Best Drought-Tolerant Plants For Every Landscape

Drought-tolerant plants create a landscape that not only looks great, but is easy to maintain. Here are the best plants to add to your water-wise garden.

Plants that naturally survive in your area are the ones best adapted to your soil, climate and rainfall. By selecting plants that either avoid or tolerate dry conditions, a beautiful, thriving landscape can be made possible.

Why Choose Drought-tolerant Landscaping?

Drought-tolerant plants survive long periods of drought by storing water internally or by developing extensive root systems that sink deep into the soil. Many drought-tolerant plants have additional protection through a waxy coating that reduces evaporation or hairs on the leaf surface, which reflects some of the light thereby insulating the plant. Most plants that tolerate drought use several of these features to survive on low amounts of precipitation.

Native plants often are considered more drought tolerant than exotic landscape plants. However, there are also many exotic plants adapted to use in the xeriscape environment. The use of drought-tolerant plants will reduce time and money spent on irrigation. Many of these plants are also tolerant of poor to average soils. Some even prefer poor soils.

Flowers and Plants That Tolerate Drought

While cacti and succulents may have a place in some drought-tolerant gardens, they are not the only alternatives. There are numerous plants found in most landscapes that survive periods of drought. Placing these plants in the garden reduces the need to supply extra water during periods of inadequate rainfall.

  • A popular choice for drought-tolerant perennials is sedum, also known as stonecrop. Sedum and many other succulent plants are not only tolerant of drought but favorites in rock gardens.
  • Coreopsis and coneflowers are valued for their long blooming periods as well as their drought-resistant properties. These will also tolerate a wide range of soils.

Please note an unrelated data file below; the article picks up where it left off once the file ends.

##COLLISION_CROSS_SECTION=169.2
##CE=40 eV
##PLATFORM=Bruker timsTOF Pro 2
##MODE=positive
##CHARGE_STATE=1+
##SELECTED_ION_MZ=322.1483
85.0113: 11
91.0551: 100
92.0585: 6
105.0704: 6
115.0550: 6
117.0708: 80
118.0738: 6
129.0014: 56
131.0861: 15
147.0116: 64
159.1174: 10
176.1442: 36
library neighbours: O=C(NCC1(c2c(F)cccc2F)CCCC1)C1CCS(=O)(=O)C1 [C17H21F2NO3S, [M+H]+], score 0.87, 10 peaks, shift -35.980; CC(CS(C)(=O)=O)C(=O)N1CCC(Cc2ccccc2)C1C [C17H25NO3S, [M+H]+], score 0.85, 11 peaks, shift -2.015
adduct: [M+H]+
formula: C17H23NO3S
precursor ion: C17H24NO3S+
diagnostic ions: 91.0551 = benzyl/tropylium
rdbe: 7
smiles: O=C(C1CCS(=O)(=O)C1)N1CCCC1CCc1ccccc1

• Lamb's ears provide wonderful texture in rock gardens and spread easily. It is typically grown for its silvery foliage, which has a velvety texture. Because of its velvet-like texture, lamb's ear is very drought tolerant.
  • There are numerous types of African daisies that can grow most anywhere and all are very drought tolerant.

Other types of flowers that thrive in arid conditions include:

A number of bulbs, such as irises, alliums, and daffodils, will also do well in dry areas, as most of them go dormant during the summer.

Allium Blooms in Landscape

(Image credit: Getty Images)

Don't forget to include drought tolerant shrubs, trees, and vines as well. There are a variety of native shrubs and trees that are tolerant of drought as well as those from other areas. For instance, spirea can be used as an ornamental accent in a rock garden or as a low border along a walk or drive. These shrubs are drought tolerant and beautiful. Spirea is also easy to care for in the garden. Another drought-tolerant shrub you can grow nearly anywhere is viburnum. This shrub can be found in many varieties, provides year-round interest and is easy to care for.

Heat-resistant trees for the landscape can include:

Flowering vines that would add vertical interest to a drought tolerant landscape would include:

Drought-tolerant Lawns

From the standpoint of water use, the lawn is the largest and most demanding portion of the landscape. For maximum water use efficiency, lawn size should be limited as much as possible. Bermuda grass, a native of the drylands of Africa, is very drought tolerant. It will go dormant during the summer and revive when rains return in the fall. Once established, this grass will survive without supplemental watering.

You can also consider using drought-tolerant ornamental grasses within the landscape. A few of the choices available include:

There are many types of plants that will survive arid-like conditions. While most of these may be native to your area, others can be found in some of the most unlikely of places. To find the best drought-tolerant plants for your garden, perform some research or check with your local extension office for ideas. You might be amazed at what you'll find. There are actually numerous plants that will grow in nearly any landscape and are tolerant of heat too.

Nikki Tilley
Senior Editor

Nikki Tilley has been gardening for nearly three decades. The former Senior Editor and Archivist of Gardening Know How, Nikki has also authored six gardening books.

With contributions from